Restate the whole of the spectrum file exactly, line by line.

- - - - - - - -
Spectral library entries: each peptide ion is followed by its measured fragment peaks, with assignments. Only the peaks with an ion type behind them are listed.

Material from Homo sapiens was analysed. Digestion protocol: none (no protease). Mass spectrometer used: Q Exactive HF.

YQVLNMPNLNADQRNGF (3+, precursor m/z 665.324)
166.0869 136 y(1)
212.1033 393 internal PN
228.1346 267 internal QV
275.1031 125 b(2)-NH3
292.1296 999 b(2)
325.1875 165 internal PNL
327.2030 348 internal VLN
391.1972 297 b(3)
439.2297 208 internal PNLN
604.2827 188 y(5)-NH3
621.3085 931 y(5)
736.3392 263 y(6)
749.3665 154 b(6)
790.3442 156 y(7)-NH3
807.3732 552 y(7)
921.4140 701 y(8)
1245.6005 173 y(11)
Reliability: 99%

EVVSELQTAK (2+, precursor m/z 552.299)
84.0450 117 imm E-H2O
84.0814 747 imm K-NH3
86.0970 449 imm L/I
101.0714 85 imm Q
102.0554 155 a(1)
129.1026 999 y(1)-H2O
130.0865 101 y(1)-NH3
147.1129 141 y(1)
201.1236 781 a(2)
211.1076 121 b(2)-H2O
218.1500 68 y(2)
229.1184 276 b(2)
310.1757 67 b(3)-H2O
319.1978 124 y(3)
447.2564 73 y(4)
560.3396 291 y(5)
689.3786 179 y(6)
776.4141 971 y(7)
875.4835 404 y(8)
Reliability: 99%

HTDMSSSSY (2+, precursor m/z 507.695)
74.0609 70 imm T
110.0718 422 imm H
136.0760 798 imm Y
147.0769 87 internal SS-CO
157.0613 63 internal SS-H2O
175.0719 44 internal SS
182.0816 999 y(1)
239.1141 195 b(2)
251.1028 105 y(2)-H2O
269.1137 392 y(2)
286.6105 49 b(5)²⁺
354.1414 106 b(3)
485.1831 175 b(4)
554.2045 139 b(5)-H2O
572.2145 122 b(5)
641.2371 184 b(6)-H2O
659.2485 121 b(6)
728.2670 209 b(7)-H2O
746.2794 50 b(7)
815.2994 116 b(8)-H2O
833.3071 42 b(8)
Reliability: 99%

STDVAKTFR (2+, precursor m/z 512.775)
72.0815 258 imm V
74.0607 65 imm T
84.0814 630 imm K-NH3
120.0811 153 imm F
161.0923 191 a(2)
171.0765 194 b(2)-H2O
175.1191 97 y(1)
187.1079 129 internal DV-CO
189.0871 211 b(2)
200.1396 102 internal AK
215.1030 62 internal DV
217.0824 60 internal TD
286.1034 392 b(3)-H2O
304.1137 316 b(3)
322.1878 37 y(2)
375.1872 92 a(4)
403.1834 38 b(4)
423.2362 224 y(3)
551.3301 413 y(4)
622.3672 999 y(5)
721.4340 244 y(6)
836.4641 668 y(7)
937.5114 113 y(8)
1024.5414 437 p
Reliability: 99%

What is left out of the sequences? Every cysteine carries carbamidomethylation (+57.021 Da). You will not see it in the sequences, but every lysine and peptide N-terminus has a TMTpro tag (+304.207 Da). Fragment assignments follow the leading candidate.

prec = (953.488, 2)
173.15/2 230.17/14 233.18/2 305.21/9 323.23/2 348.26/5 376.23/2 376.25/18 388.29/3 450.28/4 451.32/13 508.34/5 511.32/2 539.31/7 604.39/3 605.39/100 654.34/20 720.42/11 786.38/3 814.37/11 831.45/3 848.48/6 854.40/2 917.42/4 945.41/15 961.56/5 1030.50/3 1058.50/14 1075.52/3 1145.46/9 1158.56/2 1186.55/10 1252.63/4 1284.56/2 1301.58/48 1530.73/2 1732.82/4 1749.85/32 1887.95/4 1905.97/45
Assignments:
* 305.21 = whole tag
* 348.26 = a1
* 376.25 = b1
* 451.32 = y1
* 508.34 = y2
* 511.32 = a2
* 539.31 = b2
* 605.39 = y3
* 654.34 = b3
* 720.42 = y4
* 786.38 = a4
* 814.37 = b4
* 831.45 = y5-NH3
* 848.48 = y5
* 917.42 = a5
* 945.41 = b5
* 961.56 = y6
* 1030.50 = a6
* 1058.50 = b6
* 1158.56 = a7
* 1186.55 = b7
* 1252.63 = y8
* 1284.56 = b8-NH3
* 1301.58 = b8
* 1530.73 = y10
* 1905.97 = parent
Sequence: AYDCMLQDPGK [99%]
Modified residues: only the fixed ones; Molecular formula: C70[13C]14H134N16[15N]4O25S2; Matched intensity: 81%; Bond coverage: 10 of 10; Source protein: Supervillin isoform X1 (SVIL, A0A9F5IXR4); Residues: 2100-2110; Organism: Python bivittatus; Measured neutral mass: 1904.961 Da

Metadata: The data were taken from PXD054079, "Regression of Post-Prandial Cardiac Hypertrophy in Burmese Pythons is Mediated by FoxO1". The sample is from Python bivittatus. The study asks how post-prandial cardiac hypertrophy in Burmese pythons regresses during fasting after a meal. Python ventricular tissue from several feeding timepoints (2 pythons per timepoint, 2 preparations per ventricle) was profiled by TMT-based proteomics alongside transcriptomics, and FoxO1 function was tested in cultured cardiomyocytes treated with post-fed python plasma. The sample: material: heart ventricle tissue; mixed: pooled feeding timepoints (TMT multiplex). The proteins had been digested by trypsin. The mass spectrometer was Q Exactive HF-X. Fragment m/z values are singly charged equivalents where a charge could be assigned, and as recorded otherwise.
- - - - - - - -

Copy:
Spectral library entries: each peptide ion is followed by its measured fragment peaks, with assignments. Only the peaks with an ion type behind them are listed.

Material from Homo sapiens was analysed. Digestion protocol: none (no protease). Mass spectrometer used: Q Exactive HF.

YQVLNMPNLNADQRNGF (3+, precursor m/z 665.324)
166.0869 136 y(1)
212.1033 393 internal PN
228.1346 267 internal QV
275.1031 125 b(2)-NH3
292.1296 999 b(2)
325.1875 165 internal PNL
327.2030 348 internal VLN
391.1972 297 b(3)
439.2297 208 internal PNLN
604.2827 188 y(5)-NH3
621.3085 931 y(5)
736.3392 263 y(6)
749.3665 154 b(6)
790.3442 156 y(7)-NH3
807.3732 552 y(7)
921.4140 701 y(8)
1245.6005 173 y(11)
Reliability: 99%

EVVSELQTAK (2+, precursor m/z 552.299)
84.0450 117 imm E-H2O
84.0814 747 imm K-NH3
86.0970 449 imm L/I
101.0714 85 imm Q
102.0554 155 a(1)
129.1026 999 y(1)-H2O
130.0865 101 y(1)-NH3
147.1129 141 y(1)
201.1236 781 a(2)
211.1076 121 b(2)-H2O
218.1500 68 y(2)
229.1184 276 b(2)
310.1757 67 b(3)-H2O
319.1978 124 y(3)
447.2564 73 y(4)
560.3396 291 y(5)
689.3786 179 y(6)
776.4141 971 y(7)
875.4835 404 y(8)
Reliability: 99%

HTDMSSSSY (2+, precursor m/z 507.695)
74.0609 70 imm T
110.0718 422 imm H
136.0760 798 imm Y
147.0769 87 internal SS-CO
157.0613 63 internal SS-H2O
175.0719 44 internal SS
182.0816 999 y(1)
239.1141 195 b(2)
251.1028 105 y(2)-H2O
269.1137 392 y(2)
286.6105 49 b(5)²⁺
354.1414 106 b(3)
485.1831 175 b(4)
554.2045 139 b(5)-H2O
572.2145 122 b(5)
641.2371 184 b(6)-H2O
659.2485 121 b(6)
728.2670 209 b(7)-H2O
746.2794 50 b(7)
815.2994 116 b(8)-H2O
833.3071 42 b(8)
Reliability: 99%

STDVAKTFR (2+, precursor m/z 512.775)
72.0815 258 imm V
74.0607 65 imm T
84.0814 630 imm K-NH3
120.0811 153 imm F
161.0923 191 a(2)
171.0765 194 b(2)-H2O
175.1191 97 y(1)
187.1079 129 internal DV-CO
189.0871 211 b(2)
200.1396 102 internal AK
215.1030 62 internal DV
217.0824 60 internal TD
286.1034 392 b(3)-H2O
304.1137 316 b(3)
322.1878 37 y(2)
375.1872 92 a(4)
403.1834 38 b(4)
423.2362 224 y(3)
551.3301 413 y(4)
622.3672 999 y(5)
721.4340 244 y(6)
836.4641 668 y(7)
937.5114 113 y(8)
1024.5414 437 p
Reliability: 99%

What is left out of the sequences? Every cysteine carries carbamidomethylation (+57.021 Da). You will not see it in the sequences, but every lysine and peptide N-terminus has a TMTpro tag (+304.207 Da). Fragment assignments follow the leading candidate.

prec = (953.488, 2)
173.15/2 230.17/14 233.18/2 305.21/9 323.23/2 348.26/5 376.23/2 376.25/18 388.29/3 450.28/4 451.32/13 508.34/5 511.32/2 539.31/7 604.39/3 605.39/100 654.34/20 720.42/11 786.38/3 814.37/11 831.45/3 848.48/6 854.40/2 917.42/4 945.41/15 961.56/5 1030.50/3 1058.50/14 1075.52/3 1145.46/9 1158.56/2 1186.55/10 1252.63/4 1284.56/2 1301.58/48 1530.73/2 1732.82/4 1749.85/32 1887.95/4 1905.97/45
Assignments:
* 305.21 = whole tag
* 348.26 = a1
* 376.25 = b1
* 451.32 = y1
* 508.34 = y2
* 511.32 = a2
* 539.31 = b2
* 605.39 = y3
* 654.34 = b3
* 720.42 = y4
* 786.38 = a4
* 814.37 = b4
* 831.45 = y5-NH3
* 848.48 = y5
* 917.42 = a5
* 945.41 = b5
* 961.56 = y6
* 1030.50 = a6
* 1058.50 = b6
* 1158.56 = a7
* 1186.55 = b7
* 1252.63 = y8
* 1284.56 = b8-NH3
* 1301.58 = b8
* 1530.73 = y10
* 1905.97 = parent
Sequence: AYDCMLQDPGK [99%]
Modified residues: only the fixed ones; Molecular formula: C70[13C]14H134N16[15N]4O25S2; Matched intensity: 81%; Bond coverage: 10 of 10; Source protein: Supervillin isoform X1 (SVIL, A0A9F5IXR4); Residues: 2100-2110; Organism: Python bivittatus; Measured neutral mass: 1904.961 Da

Metadata: The data were taken from PXD054079, "Regression of Post-Prandial Cardiac Hypertrophy in Burmese Pythons is Mediated by FoxO1". The sample is from Python bivittatus. The study asks how post-prandial cardiac hypertrophy in Burmese pythons regresses during fasting after a meal. Python ventricular tissue from several feeding timepoints (2 pythons per timepoint, 2 preparations per ventricle) was profiled by TMT-based proteomics alongside transcriptomics, and FoxO1 function was tested in cultured cardiomyocytes treated with post-fed python plasma. The sample: material: heart ventricle tissue; mixed: pooled feeding timepoints (TMT multiplex). The proteins had been digested by trypsin. The mass spectrometer was Q Exactive HF-X. Fragment m/z values are singly charged equivalents where a charge could be assigned, and as recorded otherwise.